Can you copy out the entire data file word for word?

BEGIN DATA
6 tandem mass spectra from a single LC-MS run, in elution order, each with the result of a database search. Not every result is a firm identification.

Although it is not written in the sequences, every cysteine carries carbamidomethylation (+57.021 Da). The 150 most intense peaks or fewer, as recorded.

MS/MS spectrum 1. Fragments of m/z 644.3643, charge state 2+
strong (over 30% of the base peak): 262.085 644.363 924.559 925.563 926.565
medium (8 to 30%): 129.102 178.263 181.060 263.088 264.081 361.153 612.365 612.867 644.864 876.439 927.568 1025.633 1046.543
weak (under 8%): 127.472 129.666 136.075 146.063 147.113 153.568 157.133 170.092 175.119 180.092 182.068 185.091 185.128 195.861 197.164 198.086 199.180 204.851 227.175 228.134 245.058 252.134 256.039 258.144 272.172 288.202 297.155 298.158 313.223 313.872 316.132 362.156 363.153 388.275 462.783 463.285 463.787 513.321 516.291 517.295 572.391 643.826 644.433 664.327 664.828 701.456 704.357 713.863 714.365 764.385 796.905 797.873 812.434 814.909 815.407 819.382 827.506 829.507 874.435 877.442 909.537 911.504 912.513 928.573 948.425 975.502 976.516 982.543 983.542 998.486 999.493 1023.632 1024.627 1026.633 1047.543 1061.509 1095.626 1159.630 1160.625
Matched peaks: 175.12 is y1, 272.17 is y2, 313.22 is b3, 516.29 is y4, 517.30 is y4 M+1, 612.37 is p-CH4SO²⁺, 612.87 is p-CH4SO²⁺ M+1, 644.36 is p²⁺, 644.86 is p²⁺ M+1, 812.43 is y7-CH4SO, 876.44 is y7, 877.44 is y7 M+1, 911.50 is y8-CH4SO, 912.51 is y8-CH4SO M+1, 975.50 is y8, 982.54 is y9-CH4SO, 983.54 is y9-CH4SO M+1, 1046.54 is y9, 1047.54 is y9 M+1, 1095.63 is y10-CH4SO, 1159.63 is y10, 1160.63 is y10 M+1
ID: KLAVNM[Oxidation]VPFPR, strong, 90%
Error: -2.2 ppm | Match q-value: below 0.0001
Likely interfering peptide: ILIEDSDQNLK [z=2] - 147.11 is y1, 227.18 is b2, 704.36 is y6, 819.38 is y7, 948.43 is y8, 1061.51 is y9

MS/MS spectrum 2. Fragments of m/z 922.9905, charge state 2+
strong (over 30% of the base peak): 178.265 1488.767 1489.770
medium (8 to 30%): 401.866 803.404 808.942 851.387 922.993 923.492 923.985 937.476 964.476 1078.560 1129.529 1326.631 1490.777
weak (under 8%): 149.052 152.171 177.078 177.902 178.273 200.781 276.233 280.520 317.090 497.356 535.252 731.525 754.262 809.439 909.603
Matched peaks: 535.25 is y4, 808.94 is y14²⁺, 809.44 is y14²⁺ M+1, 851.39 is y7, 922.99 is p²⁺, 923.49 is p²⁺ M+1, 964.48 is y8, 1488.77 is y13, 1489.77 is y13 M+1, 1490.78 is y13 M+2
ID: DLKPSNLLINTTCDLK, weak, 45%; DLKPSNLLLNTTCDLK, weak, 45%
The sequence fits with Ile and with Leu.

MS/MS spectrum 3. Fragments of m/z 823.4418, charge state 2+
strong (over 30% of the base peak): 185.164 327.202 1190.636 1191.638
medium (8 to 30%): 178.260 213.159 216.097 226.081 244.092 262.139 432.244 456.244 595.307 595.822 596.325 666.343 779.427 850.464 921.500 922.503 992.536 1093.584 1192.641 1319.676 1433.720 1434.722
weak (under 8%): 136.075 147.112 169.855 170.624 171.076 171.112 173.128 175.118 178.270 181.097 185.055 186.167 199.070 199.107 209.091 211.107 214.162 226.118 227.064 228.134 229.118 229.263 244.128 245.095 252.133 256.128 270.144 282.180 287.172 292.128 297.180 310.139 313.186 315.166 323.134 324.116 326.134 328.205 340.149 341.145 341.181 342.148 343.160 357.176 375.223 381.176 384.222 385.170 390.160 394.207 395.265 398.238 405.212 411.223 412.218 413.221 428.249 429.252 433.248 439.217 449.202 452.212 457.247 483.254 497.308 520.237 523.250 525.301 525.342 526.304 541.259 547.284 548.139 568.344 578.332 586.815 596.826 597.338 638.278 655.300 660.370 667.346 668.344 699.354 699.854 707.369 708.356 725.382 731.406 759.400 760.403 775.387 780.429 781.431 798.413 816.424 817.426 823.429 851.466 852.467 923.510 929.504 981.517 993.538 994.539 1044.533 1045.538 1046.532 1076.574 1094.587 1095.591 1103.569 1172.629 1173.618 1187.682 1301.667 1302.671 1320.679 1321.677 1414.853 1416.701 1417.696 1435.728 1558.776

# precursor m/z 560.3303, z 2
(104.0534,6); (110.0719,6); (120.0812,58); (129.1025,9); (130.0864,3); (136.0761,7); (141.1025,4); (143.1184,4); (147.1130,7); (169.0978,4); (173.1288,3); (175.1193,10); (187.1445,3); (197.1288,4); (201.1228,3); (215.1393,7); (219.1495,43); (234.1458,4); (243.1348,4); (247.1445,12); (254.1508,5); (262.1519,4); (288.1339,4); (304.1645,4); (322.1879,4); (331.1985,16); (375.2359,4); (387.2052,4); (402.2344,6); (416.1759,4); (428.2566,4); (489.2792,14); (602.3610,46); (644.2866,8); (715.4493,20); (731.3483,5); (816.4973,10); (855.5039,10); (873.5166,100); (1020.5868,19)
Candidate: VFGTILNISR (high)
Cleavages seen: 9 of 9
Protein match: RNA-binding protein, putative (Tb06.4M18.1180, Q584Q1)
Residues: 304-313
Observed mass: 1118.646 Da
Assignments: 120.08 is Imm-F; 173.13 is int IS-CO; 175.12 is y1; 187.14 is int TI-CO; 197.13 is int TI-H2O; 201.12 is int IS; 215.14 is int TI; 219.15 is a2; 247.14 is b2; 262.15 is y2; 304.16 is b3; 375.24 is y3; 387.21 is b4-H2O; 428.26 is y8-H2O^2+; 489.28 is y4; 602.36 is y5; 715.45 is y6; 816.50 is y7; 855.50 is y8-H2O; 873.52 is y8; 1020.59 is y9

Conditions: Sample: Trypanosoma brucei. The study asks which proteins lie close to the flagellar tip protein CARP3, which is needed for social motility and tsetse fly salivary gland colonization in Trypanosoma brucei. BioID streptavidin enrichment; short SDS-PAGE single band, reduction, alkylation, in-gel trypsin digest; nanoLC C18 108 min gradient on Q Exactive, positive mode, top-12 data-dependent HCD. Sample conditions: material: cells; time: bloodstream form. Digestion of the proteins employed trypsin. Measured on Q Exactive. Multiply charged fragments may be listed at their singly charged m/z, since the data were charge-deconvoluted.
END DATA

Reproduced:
6 tandem mass spectra from a single LC-MS run, in elution order, each with the result of a database search. Not every result is a firm identification.

Although it is not written in the sequences, every cysteine carries carbamidomethylation (+57.021 Da). The 150 most intense peaks or fewer, as recorded.

MS/MS spectrum 1. Fragments of m/z 644.3643, charge state 2+
strong (over 30% of the base peak): 262.085 644.363 924.559 925.563 926.565
medium (8 to 30%): 129.102 178.263 181.060 263.088 264.081 361.153 612.365 612.867 644.864 876.439 927.568 1025.633 1046.543
weak (under 8%): 127.472 129.666 136.075 146.063 147.113 153.568 157.133 170.092 175.119 180.092 182.068 185.091 185.128 195.861 197.164 198.086 199.180 204.851 227.175 228.134 245.058 252.134 256.039 258.144 272.172 288.202 297.155 298.158 313.223 313.872 316.132 362.156 363.153 388.275 462.783 463.285 463.787 513.321 516.291 517.295 572.391 643.826 644.433 664.327 664.828 701.456 704.357 713.863 714.365 764.385 796.905 797.873 812.434 814.909 815.407 819.382 827.506 829.507 874.435 877.442 909.537 911.504 912.513 928.573 948.425 975.502 976.516 982.543 983.542 998.486 999.493 1023.632 1024.627 1026.633 1047.543 1061.509 1095.626 1159.630 1160.625
Matched peaks: 175.12 is y1, 272.17 is y2, 313.22 is b3, 516.29 is y4, 517.30 is y4 M+1, 612.37 is p-CH4SO²⁺, 612.87 is p-CH4SO²⁺ M+1, 644.36 is p²⁺, 644.86 is p²⁺ M+1, 812.43 is y7-CH4SO, 876.44 is y7, 877.44 is y7 M+1, 911.50 is y8-CH4SO, 912.51 is y8-CH4SO M+1, 975.50 is y8, 982.54 is y9-CH4SO, 983.54 is y9-CH4SO M+1, 1046.54 is y9, 1047.54 is y9 M+1, 1095.63 is y10-CH4SO, 1159.63 is y10, 1160.63 is y10 M+1
ID: KLAVNM[Oxidation]VPFPR, strong, 90%
Error: -2.2 ppm | Match q-value: below 0.0001
Likely interfering peptide: ILIEDSDQNLK [z=2] - 147.11 is y1, 227.18 is b2, 704.36 is y6, 819.38 is y7, 948.43 is y8, 1061.51 is y9

MS/MS spectrum 2. Fragments of m/z 922.9905, charge state 2+
strong (over 30% of the base peak): 178.265 1488.767 1489.770
medium (8 to 30%): 401.866 803.404 808.942 851.387 922.993 923.492 923.985 937.476 964.476 1078.560 1129.529 1326.631 1490.777
weak (under 8%): 149.052 152.171 177.078 177.902 178.273 200.781 276.233 280.520 317.090 497.356 535.252 731.525 754.262 809.439 909.603
Matched peaks: 535.25 is y4, 808.94 is y14²⁺, 809.44 is y14²⁺ M+1, 851.39 is y7, 922.99 is p²⁺, 923.49 is p²⁺ M+1, 964.48 is y8, 1488.77 is y13, 1489.77 is y13 M+1, 1490.78 is y13 M+2
ID: DLKPSNLLINTTCDLK, weak, 45%; DLKPSNLLLNTTCDLK, weak, 45%
The sequence fits with Ile and with Leu.

MS/MS spectrum 3. Fragments of m/z 823.4418, charge state 2+
strong (over 30% of the base peak): 185.164 327.202 1190.636 1191.638
medium (8 to 30%): 178.260 213.159 216.097 226.081 244.092 262.139 432.244 456.244 595.307 595.822 596.325 666.343 779.427 850.464 921.500 922.503 992.536 1093.584 1192.641 1319.676 1433.720 1434.722
weak (under 8%): 136.075 147.112 169.855 170.624 171.076 171.112 173.128 175.118 178.270 181.097 185.055 186.167 199.070 199.107 209.091 211.107 214.162 226.118 227.064 228.134 229.118 229.263 244.128 245.095 252.133 256.128 270.144 282.180 287.172 292.128 297.180 310.139 313.186 315.166 323.134 324.116 326.134 328.205 340.149 341.145 341.181 342.148 343.160 357.176 375.223 381.176 384.222 385.170 390.160 394.207 395.265 398.238 405.212 411.223 412.218 413.221 428.249 429.252 433.248 439.217 449.202 452.212 457.247 483.254 497.308 520.237 523.250 525.301 525.342 526.304 541.259 547.284 548.139 568.344 578.332 586.815 596.826 597.338 638.278 655.300 660.370 667.346 668.344 699.354 699.854 707.369 708.356 725.382 731.406 759.400 760.403 775.387 780.429 781.431 798.413 816.424 817.426 823.429 851.466 852.467 923.510 929.504 981.517 993.538 994.539 1044.533 1045.538 1046.532 1076.574 1094.587 1095.591 1103.569 1172.629 1173.618 1187.682 1301.667 1302.671 1320.679 1321.677 1414.853 1416.701 1417.696 1435.728 1558.776

# precursor m/z 560.3303, z 2
(104.0534,6); (110.0719,6); (120.0812,58); (129.1025,9); (130.0864,3); (136.0761,7); (141.1025,4); (143.1184,4); (147.1130,7); (169.0978,4); (173.1288,3); (175.1193,10); (187.1445,3); (197.1288,4); (201.1228,3); (215.1393,7); (219.1495,43); (234.1458,4); (243.1348,4); (247.1445,12); (254.1508,5); (262.1519,4); (288.1339,4); (304.1645,4); (322.1879,4); (331.1985,16); (375.2359,4); (387.2052,4); (402.2344,6); (416.1759,4); (428.2566,4); (489.2792,14); (602.3610,46); (644.2866,8); (715.4493,20); (731.3483,5); (816.4973,10); (855.5039,10); (873.5166,100); (1020.5868,19)
Candidate: VFGTILNISR (high)
Cleavages seen: 9 of 9
Protein match: RNA-binding protein, putative (Tb06.4M18.1180, Q584Q1)
Residues: 304-313
Observed mass: 1118.646 Da
Assignments: 120.08 is Imm-F; 173.13 is int IS-CO; 175.12 is y1; 187.14 is int TI-CO; 197.13 is int TI-H2O; 201.12 is int IS; 215.14 is int TI; 219.15 is a2; 247.14 is b2; 262.15 is y2; 304.16 is b3; 375.24 is y3; 387.21 is b4-H2O; 428.26 is y8-H2O^2+; 489.28 is y4; 602.36 is y5; 715.45 is y6; 816.50 is y7; 855.50 is y8-H2O; 873.52 is y8; 1020.59 is y9

Conditions: Sample: Trypanosoma brucei. The study asks which proteins lie close to the flagellar tip protein CARP3, which is needed for social motility and tsetse fly salivary gland colonization in Trypanosoma brucei. BioID streptavidin enrichment; short SDS-PAGE single band, reduction, alkylation, in-gel trypsin digest; nanoLC C18 108 min gradient on Q Exactive, positive mode, top-12 data-dependent HCD. Sample conditions: material: cells; time: bloodstream form. Digestion of the proteins employed trypsin. Measured on Q Exactive. Multiply charged fragments may be listed at their singly charged m/z, since the data were charge-deconvoluted.